Early access to specialist diagnosis and care
Our ‘Care and treatment: your rights and choices’ information explains your rights and choices with regard to your epilepsy care and treatment. ‘Rights’ are in the NHS Constitution and the Handbook to the NHS Constitution, and you are entitled to them by law. Where we say ‘you should’, you may not have a legal right, but these are recommendations made in the NICE (National Institute for Health and Care Excellence) guideline on epilepsy.
After a first seizure, or a seizure after a period of being seizure free, you should see a specialist within two weeks. You have a right to be treated by appropriately qualified and experienced staff.
“People presenting with a suspected first seizure should be referred urgently to ensure that a specialist is involved early in diagnosing epilepsy. Diagnosing epilepsy can be complex and involving a specialist can help avoid misdiagnosis and ensure that the person receives the right care and support.” NICE clinical guideline
“Refer children, young people and adults urgently (for an appointment within 2 weeks) for an assessment after a first suspected seizure.” NICE clinical guideline
“The staff who provide NHS services must be appropriately qualified and have the experience needed to do their jobs well.” Handbook to the NHS Constitution
You have the right to be treated by qualified and experienced NHS staff. Where epilepsy is suspected, adults should be referred to a clinician (a specialist) and children and young people should be referred to a paediatrician. Both should have expertise in assessing first seizures and diagnosing epilepsy.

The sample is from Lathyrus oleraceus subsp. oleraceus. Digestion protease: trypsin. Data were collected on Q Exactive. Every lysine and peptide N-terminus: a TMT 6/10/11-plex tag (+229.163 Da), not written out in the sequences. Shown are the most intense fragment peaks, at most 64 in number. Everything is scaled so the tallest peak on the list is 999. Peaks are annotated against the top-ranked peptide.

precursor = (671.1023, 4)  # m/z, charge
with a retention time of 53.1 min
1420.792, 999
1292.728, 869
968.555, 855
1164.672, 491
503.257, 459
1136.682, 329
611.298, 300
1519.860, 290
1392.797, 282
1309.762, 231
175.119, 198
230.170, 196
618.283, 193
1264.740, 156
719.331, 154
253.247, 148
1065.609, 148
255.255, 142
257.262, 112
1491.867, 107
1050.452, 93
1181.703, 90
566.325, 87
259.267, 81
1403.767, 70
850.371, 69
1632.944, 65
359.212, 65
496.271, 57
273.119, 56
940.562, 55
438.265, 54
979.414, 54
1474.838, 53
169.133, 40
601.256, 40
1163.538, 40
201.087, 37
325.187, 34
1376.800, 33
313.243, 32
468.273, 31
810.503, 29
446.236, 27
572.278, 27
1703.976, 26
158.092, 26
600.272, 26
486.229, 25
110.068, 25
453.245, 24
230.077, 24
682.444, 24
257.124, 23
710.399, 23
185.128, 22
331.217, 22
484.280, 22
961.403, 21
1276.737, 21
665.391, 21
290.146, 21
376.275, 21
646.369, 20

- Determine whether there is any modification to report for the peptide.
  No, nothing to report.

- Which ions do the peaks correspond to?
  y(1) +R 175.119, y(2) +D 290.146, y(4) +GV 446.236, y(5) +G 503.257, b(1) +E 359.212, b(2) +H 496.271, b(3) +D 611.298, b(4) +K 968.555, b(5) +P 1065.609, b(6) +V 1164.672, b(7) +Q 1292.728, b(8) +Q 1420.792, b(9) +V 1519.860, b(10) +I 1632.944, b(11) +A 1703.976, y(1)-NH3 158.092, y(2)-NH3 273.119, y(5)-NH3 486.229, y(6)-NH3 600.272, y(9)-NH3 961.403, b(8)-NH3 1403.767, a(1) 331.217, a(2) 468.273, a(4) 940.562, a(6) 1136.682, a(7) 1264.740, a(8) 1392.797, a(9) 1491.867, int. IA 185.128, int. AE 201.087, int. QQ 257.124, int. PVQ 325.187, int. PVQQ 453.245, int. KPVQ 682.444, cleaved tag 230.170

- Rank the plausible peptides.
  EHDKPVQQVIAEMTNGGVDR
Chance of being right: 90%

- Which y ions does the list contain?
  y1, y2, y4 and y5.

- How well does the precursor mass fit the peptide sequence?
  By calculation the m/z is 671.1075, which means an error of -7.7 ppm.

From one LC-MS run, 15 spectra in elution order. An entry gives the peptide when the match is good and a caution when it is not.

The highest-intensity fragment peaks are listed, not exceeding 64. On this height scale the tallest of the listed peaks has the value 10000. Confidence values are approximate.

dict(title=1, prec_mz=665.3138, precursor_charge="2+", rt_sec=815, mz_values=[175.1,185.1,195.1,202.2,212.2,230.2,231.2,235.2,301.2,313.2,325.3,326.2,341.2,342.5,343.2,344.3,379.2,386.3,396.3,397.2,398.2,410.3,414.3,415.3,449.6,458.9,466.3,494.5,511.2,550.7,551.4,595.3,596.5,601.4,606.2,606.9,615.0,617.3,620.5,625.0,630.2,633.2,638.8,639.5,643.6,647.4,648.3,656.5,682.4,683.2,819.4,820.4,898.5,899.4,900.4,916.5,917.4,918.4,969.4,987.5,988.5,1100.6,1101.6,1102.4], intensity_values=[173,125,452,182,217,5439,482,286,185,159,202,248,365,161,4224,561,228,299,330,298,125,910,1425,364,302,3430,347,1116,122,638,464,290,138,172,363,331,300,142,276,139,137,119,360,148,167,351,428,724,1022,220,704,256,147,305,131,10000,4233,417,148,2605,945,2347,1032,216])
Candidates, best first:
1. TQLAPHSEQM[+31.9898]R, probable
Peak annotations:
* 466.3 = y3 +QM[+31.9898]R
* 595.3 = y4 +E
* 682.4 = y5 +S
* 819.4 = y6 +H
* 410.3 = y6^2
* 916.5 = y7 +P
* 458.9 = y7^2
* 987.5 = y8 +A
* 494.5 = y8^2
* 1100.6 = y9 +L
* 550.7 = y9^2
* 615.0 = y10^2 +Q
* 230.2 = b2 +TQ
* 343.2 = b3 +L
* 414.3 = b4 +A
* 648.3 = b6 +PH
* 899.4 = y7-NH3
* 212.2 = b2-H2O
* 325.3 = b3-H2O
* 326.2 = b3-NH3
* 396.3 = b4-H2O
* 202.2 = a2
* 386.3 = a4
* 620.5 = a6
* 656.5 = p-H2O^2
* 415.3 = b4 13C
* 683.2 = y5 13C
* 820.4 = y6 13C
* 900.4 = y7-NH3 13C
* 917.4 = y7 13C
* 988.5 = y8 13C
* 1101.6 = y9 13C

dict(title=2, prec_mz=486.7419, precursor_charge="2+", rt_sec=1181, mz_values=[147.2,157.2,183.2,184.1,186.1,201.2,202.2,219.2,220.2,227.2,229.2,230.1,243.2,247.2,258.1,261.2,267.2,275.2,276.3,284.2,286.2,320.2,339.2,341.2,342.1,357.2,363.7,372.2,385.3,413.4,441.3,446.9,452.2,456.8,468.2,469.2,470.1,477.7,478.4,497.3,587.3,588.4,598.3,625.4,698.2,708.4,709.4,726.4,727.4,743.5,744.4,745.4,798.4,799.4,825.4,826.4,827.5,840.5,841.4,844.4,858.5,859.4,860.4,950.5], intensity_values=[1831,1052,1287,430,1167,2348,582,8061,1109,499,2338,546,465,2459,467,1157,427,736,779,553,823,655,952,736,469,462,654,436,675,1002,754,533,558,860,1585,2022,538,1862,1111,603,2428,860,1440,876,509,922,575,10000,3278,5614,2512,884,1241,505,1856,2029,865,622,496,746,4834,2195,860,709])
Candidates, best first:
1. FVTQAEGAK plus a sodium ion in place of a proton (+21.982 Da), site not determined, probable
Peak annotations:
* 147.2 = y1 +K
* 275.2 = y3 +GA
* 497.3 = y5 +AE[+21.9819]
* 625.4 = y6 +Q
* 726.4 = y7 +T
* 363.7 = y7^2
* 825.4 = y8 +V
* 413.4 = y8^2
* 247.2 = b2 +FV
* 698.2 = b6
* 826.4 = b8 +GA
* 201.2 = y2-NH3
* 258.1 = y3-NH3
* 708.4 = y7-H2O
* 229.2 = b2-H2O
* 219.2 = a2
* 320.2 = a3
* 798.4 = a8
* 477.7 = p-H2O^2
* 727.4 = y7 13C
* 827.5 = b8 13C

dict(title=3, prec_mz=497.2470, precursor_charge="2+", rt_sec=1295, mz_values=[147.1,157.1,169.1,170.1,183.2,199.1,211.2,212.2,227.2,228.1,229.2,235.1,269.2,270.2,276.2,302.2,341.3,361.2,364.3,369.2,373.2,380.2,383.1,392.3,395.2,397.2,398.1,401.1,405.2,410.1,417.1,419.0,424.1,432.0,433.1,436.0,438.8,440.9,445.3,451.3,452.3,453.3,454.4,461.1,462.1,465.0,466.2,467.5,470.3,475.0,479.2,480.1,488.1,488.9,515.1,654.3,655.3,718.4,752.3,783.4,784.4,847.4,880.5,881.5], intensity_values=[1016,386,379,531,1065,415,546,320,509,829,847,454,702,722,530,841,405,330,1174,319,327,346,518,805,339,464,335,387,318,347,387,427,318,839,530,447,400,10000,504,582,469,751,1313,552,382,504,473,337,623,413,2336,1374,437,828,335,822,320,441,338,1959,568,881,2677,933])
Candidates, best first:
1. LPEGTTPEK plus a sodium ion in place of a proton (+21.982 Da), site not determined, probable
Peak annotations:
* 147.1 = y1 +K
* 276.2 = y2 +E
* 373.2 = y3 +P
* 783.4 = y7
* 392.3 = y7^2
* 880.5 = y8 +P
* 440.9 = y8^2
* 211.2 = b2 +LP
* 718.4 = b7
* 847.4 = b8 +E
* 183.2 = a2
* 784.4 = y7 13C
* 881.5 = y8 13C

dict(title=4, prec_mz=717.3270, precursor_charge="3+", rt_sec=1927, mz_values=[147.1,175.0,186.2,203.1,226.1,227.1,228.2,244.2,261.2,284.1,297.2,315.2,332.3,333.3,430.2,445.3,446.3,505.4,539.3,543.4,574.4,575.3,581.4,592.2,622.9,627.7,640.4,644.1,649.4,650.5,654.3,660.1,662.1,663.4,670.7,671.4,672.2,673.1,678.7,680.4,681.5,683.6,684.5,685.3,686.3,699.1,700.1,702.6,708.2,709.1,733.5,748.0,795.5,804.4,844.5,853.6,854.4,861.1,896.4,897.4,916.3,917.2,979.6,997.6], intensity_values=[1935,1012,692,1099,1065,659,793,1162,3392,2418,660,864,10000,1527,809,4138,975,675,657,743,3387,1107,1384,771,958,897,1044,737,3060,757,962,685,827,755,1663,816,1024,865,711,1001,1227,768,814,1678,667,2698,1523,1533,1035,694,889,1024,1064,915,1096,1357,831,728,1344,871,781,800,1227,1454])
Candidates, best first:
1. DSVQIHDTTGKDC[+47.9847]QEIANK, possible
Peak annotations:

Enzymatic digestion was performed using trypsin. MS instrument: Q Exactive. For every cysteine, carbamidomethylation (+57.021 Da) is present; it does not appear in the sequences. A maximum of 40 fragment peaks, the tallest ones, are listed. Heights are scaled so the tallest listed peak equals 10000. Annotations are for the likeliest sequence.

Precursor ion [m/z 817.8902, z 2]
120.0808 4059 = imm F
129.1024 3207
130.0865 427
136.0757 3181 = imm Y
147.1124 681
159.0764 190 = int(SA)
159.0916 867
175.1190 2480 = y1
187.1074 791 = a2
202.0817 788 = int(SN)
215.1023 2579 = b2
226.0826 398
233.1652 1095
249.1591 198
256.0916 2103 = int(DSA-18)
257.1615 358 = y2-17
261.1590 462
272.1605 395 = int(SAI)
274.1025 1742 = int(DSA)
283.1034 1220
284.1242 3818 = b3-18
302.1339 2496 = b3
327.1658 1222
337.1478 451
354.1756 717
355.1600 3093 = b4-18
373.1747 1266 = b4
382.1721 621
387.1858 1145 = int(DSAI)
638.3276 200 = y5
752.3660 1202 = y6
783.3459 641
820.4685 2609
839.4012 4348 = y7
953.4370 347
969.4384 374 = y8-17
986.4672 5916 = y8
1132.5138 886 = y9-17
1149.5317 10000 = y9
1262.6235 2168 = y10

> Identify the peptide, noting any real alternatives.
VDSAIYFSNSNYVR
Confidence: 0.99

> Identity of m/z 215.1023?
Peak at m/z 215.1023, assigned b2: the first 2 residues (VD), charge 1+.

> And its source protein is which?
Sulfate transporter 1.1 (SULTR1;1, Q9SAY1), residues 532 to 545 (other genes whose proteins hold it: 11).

You should be referred for any necessary diagnostic tests (such as an Electroencephalogram – EEG or Magnetic Resonance Imaging – MRI) which should be done within six weeks. There is no single test to diagnose epilepsy but an MRI or EEG can be a useful part of the diagnostic process.
If you have been seen after one seizure, you should be given an individual assessment of your risk of having another seizure. You should be given information about how to recognise another seizure, first aid and safety, how to minimise any risk, and what to do if another seizure happens.
The sooner epilepsy is diagnosed, the quicker you and your specialist can start making decisions about your treatment and management. Trying to get your seizures under control as soon as possible means that hopefully, you will have fewer, and they will have less impact on you physically and emotionally.
You should also have access to an epilepsy specialist nurse (ESN) who can provide you with information, education, and support.
For more about the NHS Constitution visit nhs.uk/NHSConstitution
For more about the Handbook to the NHS Constitution visit gov.uk/government/publications/supplements-to-the-nhs-constitution-for-england
For more about the NICE guideline visit nice.org.uk/guidance/ng217
Information updated: March 2023
Our ‘Care and treatment: your rights and choices’ information explains your rights and choices with regard to your epilepsy care and treatment.
Sources used to develop Care and treatment: your rights and choices.
A clear care pathway to show you what to do from the first seizure to referrals and reviews.